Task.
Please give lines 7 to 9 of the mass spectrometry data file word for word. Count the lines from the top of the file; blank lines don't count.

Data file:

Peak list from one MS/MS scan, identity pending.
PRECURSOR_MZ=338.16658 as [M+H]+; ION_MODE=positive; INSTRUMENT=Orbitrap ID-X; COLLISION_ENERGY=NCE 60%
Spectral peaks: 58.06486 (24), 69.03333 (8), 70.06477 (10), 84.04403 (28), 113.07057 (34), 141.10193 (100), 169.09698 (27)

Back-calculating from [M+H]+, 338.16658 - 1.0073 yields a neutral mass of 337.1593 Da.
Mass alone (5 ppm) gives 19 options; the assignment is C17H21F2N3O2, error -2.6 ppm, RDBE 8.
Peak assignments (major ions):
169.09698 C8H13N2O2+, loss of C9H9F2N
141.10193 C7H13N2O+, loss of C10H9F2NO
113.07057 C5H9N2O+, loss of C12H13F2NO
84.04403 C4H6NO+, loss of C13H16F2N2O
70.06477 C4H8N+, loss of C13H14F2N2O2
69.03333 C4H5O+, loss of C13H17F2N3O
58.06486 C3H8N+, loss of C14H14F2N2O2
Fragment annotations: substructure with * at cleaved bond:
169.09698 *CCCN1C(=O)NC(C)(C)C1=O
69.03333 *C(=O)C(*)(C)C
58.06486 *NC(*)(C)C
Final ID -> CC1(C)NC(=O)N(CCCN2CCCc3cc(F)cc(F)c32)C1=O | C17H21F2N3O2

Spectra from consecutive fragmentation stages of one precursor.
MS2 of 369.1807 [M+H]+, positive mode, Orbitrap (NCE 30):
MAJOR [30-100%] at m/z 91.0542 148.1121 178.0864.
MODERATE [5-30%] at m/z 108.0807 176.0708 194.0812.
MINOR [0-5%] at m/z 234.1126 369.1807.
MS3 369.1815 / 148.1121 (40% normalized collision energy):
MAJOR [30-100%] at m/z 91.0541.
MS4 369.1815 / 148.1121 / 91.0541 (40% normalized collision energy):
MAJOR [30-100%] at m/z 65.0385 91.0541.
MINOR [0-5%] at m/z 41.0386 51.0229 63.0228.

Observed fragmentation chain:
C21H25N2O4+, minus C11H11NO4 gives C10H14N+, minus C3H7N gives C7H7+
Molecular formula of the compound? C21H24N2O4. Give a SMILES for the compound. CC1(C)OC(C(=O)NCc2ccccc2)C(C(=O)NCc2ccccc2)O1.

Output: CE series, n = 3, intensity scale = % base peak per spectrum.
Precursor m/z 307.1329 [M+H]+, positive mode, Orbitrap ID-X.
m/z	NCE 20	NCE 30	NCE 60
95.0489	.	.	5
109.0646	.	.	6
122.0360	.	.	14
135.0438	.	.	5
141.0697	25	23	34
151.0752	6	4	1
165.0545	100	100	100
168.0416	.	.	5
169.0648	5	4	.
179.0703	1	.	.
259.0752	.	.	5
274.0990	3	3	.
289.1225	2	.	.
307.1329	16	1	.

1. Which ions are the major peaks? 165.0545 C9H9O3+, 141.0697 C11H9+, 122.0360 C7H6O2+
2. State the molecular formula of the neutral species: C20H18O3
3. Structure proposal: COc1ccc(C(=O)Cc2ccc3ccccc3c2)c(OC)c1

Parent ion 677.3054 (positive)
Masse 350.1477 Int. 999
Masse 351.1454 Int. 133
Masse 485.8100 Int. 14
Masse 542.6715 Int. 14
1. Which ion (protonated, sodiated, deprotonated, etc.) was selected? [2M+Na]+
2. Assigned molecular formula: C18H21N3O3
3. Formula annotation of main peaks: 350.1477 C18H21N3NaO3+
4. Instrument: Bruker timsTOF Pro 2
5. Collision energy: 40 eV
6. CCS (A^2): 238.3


169.09698 C8H13N2O2+, loss of C9H9F2N
141.10193 C7H13N2O+, loss of C10H9F2NO
113.07057 C5H9N2O+, loss of C12H13F2NO